Being Jewish is by no means a prerequisite for enjoying and becoming invested in Wherever You Go. Leegant’s characters may be Jewish, but her themes of estrangement, reconciliation, and crisis of identity are universal. Highly recommended.

Buy this book from:
Powells | Indiebound*

Source: Author.

* These links are all affiliate links. If you buy your book here I’ll make a very small amount of money that goes towards hosting, giveaways, etc.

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The Rembrandt Affair by Daniel Silva – Book Review

The Rembrandt Affair by Daniel Silva
Published by Putnam Books, an imprint of Penguin

When an art restorer is shot in his home in the middle of a summer rash with art theft, it seems to be no more than a robbery gone wrong. Unfortunately, that proves not to be the case. A valuable, almost unknown Rembrandt is missing. There’s too much at stake to make this public knowledge, so the art dealer who has been in possession of the Rembrandt contacts his old friend Gabriel Allon, an art restorer and retired Israeli spy and assassin. As Gabriel begins to investigate the history of the painting, he discovers it has a very dicey provenance, disappearing from the possession of a Jewish man in Amsterdam during World War II. This history makes things personal for Gabriel, and he is determined to do whatever it takes to find this painting and get to the bottom of the theft.

What a smart thriller! One thing I really appreciated is that Silva does not treat his readers as if they were stupid. One thing that drives me crazy about a lot of thrillers is that authors often write unnecessarily short chapters with ridiculous cliffhangers in order to keep the story moving. Sometimes it works, but oftentimes it is simply obnoxious. Silva does not indulge in any of that. His chapters are as long as they need to be, without any manufactured drama. It made me feel as if Silva valued my intelligence as a reader. Yes, it meant that “The Rembrandt Affair” started more slowly than many thrillers, but Silva built suspense organically, the tension growing as Gabriel got deeper into the case. Indeed, every time I picked up the book, it grew more and more difficult to put it back down.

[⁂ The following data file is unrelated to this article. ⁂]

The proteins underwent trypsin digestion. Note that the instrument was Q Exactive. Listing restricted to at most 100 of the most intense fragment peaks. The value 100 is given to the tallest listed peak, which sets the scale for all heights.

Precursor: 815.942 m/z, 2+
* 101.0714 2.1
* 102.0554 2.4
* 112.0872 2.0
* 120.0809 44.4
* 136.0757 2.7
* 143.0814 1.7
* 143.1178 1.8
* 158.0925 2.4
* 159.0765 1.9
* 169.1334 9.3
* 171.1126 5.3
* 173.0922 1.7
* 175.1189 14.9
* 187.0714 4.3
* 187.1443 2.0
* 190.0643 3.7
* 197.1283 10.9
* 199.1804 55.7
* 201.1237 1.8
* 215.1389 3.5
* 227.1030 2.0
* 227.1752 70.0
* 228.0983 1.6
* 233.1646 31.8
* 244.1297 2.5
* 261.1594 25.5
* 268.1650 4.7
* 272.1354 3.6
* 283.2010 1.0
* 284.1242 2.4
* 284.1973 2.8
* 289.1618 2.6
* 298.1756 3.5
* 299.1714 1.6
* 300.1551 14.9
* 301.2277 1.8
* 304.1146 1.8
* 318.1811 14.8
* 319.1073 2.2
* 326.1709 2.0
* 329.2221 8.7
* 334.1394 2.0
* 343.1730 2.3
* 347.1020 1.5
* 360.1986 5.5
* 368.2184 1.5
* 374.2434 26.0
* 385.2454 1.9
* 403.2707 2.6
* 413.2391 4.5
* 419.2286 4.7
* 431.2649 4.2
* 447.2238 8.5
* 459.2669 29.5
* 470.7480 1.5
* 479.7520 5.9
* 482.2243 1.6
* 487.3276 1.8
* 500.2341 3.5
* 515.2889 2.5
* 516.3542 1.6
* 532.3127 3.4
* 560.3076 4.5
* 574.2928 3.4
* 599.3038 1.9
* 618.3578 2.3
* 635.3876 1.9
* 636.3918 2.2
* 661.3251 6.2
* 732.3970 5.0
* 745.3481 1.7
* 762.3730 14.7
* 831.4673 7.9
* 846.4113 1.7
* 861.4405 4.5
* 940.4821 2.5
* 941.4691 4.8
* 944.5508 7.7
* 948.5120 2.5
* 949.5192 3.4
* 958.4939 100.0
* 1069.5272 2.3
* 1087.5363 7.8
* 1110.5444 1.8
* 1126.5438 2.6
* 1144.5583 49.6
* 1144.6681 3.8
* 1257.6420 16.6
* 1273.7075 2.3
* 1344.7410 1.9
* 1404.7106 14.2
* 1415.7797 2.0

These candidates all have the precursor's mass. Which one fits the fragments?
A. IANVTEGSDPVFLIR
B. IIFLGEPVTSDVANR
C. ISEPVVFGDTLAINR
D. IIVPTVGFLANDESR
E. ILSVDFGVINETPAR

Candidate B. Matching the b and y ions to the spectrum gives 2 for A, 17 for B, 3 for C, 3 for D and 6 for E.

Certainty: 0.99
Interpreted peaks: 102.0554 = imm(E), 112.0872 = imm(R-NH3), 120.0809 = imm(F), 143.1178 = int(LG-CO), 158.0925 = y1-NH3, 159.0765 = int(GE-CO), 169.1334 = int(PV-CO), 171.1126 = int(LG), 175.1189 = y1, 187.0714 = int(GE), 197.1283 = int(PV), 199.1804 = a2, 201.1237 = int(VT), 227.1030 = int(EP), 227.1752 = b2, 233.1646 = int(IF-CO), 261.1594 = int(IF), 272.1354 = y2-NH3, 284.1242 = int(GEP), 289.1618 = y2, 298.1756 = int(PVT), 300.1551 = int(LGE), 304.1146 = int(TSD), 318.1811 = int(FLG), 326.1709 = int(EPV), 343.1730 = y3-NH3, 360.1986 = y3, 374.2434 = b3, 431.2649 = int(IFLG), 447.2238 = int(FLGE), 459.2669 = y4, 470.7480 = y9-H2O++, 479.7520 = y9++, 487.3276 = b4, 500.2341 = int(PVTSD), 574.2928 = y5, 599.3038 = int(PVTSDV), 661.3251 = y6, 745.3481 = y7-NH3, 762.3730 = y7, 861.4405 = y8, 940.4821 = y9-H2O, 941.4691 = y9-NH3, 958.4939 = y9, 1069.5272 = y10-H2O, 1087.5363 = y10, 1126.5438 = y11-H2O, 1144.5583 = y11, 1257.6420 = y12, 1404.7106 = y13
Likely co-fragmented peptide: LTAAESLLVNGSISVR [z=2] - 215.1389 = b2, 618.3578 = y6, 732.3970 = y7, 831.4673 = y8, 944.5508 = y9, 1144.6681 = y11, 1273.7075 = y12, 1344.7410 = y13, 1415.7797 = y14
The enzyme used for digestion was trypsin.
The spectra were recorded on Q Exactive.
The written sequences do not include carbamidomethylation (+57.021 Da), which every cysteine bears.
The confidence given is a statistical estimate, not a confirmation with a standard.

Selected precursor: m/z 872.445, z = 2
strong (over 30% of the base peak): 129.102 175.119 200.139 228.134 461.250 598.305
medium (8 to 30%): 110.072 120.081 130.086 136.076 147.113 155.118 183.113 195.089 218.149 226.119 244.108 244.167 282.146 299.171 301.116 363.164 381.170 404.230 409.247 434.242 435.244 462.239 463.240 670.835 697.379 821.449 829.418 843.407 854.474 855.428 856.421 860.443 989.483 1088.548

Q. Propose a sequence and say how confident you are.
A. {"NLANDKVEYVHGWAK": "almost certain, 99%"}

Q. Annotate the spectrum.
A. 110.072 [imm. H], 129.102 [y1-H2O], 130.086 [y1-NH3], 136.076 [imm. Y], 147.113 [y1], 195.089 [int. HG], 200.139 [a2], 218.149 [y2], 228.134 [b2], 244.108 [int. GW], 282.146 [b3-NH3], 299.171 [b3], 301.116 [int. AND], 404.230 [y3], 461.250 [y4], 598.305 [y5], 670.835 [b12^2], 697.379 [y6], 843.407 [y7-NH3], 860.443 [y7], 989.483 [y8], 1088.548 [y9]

Gabriel, by the way, is my new favorite spy. Yes, he’s an assassin, but he’s an assassin with a conscious. Plus, he is a cultured, sophisticated art restorer – and this is a real passion, not simply his cover. And he’s in a monogamous relationship, so no oh-so-predictable sexual tension between the main character and the woman he must work with, which was refreshing for a change.

Let me also just say, this is one of the most beautiful hardcover books I’ve seen in some time. The art on the inside of the front and back covers was lovely, and the page before the title page was gorgeous, looking as if it had been painted, with texture so realistic I could almost feel it. And the paper it was printed on was rapturous. Yes, I know, that sounds far too strong a word for paper, but it was so incredibly thick and luxurious that every time I turned the page I stopped and thumbed the page. Actually, I was a bit worried when I first saw the book, because I assumed from the heft that it was well over 700 pages, but it was really just under 500 pages of wonderfully thick paper.

A great, smart thriller in an absolutely beautiful package. Personally I can’t wait to get my hands on more books from the Gabriel Allon series. Highly recommended.

Buy this book from:
A local independent bookstore via Indiebound

This review was done with a book received from Lydia at Putnam.
* These links are all affiliate links. If you buy your book here I’ll make a very small amount of money that goes towards hosting, giveaways, etc.